Minahan: It is certainly “all of the above,” Dana. First off, there are just too many applications. The typical enterprise IT manager is responsible for more than 500 applications. At the individual employee level, a typical worker uses more than a dozen applications through the course of their day, and oftentimes needs to traverse four or five different applications just to do a single business process. That could be something as simple as finding the change in a deal status, or even executing one particular transaction.
Work Isn’t Working for Your Employees.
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And that would be bad enough, except consider that oftentimes we are distracted by apps that aren’t even core to our jobs. Last time I checked, Dana, neither you nor I, nor Adam were hired to spend our day approving expense reports in something like SAP Concur, which is a great application. But it’s not core to my job. Or, we are approving performance reviews in Workday, or a purchase request in SAP Ariba. Certainly, these distract from our day. By doing so, we need to constantly navigate via new application interfaces. We need to learn new applications that aren’t even core to our jobs.
To your point around disruption and context switching, today — because we have all of these different channels, and not just e-mail, but Slack and Microsoft Teams and all of these applications – just finding information consumes a large part of our day. We can’t remember where we stored something, or we can’t remember the change in that deal status. So we have to spend about 20 percent of our day switching between all of these different contexts, just to get the information or insight we need to do our jobs.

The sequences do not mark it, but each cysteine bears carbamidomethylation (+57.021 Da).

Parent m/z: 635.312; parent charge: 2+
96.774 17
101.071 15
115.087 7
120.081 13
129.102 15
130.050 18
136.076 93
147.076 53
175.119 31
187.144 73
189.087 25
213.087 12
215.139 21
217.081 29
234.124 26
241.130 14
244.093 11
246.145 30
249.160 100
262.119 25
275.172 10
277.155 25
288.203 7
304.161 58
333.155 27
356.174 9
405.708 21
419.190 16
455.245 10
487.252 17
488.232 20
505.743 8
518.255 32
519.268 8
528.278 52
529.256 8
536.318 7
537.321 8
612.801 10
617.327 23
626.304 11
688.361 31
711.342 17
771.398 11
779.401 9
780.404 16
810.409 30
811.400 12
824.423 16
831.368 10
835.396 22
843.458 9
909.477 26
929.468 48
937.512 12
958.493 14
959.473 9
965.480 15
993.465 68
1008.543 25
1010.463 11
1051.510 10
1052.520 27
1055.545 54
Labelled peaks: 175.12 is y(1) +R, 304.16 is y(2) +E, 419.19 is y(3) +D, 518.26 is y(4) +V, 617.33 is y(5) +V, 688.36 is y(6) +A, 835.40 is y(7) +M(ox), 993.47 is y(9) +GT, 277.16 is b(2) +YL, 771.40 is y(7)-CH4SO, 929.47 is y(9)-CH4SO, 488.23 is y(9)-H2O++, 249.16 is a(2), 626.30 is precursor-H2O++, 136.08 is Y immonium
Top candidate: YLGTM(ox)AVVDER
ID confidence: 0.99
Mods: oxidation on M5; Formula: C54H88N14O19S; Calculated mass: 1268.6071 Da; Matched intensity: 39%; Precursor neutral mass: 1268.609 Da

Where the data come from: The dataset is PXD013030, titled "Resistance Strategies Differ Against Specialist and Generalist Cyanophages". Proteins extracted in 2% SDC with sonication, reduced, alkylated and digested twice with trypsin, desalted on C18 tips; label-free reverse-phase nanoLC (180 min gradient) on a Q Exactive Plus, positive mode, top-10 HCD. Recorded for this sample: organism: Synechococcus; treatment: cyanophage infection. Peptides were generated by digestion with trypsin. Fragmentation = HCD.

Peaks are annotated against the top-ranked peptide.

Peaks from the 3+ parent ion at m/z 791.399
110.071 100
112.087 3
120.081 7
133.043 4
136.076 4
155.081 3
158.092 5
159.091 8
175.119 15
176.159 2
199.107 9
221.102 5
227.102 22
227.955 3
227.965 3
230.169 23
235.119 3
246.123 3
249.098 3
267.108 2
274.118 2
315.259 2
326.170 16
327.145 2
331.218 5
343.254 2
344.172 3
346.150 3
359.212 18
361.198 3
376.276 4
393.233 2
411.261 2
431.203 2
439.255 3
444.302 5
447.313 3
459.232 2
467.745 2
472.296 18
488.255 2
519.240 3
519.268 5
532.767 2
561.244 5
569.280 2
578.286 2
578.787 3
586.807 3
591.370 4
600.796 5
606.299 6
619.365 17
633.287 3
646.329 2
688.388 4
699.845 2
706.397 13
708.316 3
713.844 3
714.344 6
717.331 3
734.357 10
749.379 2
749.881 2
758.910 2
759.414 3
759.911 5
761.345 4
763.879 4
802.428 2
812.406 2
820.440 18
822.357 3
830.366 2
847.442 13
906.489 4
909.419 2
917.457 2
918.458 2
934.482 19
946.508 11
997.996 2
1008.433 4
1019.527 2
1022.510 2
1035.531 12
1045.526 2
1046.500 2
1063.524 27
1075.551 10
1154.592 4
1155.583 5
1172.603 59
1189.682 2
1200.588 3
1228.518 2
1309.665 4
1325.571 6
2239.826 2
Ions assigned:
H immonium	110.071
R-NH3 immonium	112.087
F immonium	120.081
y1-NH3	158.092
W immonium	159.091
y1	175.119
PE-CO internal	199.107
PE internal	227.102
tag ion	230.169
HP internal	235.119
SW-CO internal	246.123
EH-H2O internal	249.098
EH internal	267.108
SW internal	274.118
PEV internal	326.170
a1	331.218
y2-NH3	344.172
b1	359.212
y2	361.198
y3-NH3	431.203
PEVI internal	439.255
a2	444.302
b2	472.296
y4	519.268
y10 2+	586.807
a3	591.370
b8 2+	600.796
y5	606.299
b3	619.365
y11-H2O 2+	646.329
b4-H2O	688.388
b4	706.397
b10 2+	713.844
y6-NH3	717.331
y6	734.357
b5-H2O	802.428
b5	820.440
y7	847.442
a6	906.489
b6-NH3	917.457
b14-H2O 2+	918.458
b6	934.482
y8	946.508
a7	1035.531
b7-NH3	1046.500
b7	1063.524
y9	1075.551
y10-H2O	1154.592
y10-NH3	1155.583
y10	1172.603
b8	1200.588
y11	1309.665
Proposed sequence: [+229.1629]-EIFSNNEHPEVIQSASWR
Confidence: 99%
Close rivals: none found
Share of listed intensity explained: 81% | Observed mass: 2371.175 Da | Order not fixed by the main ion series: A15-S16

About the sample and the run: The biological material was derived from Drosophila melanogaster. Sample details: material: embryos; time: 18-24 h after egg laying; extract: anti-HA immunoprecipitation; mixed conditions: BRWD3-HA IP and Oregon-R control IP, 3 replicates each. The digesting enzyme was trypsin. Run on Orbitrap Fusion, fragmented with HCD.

Gardner: Clearly too much of a good thing. And to a large degree, IT has brought about that good thing. Has IT created this problem?
Minahan: In part. But I think employees share a bit of responsibility themselves. As an employee, I know I’m always pushing IT by saying, “Hey, absolutely, this is the one tool we need to do a more effective job at marketing, strategy, or what-have-you.”
We keep adding to the top of what we already have. And IT is in a tough position of either saying, “No,” or finding a way to layer on more and more choices. And that has the unintended side effect of what we have just mentioned — which is the complexity that frustrates today’s employee experience.
Workspace unity and security
Gardner: Now, the IT people have faced complexity issues before, and many times they have come up with solutions to mitigate the complexity. But we also have to remember that you can’t just give employees absolute freedom. There have to be guardrails, and rules, compliance, and regulatory issues must be addressed.
So, security and digital freedom need to be in balance. How do we get to the point, Tim, where we can create that balance, and give freedom — but not so much that they are at risk?
Minahan: You’re absolutely right. At Citrix, we firmly believe this problem needs to be solved. We are making the investments, working with our customers and our partners, to go out and solve it. We believe the right way to solve it is through a digital workspace that unifies everything your employees need to be productive in one, unified experience that wrappers those applications and content, and makes them available across any device or platform, no matter where you are.
A workspace that’s just unified but not secure doesn’t fully address the needs of the enterprise. We believe the workspace should wrapper in a layer of contextual security policies that know who you are.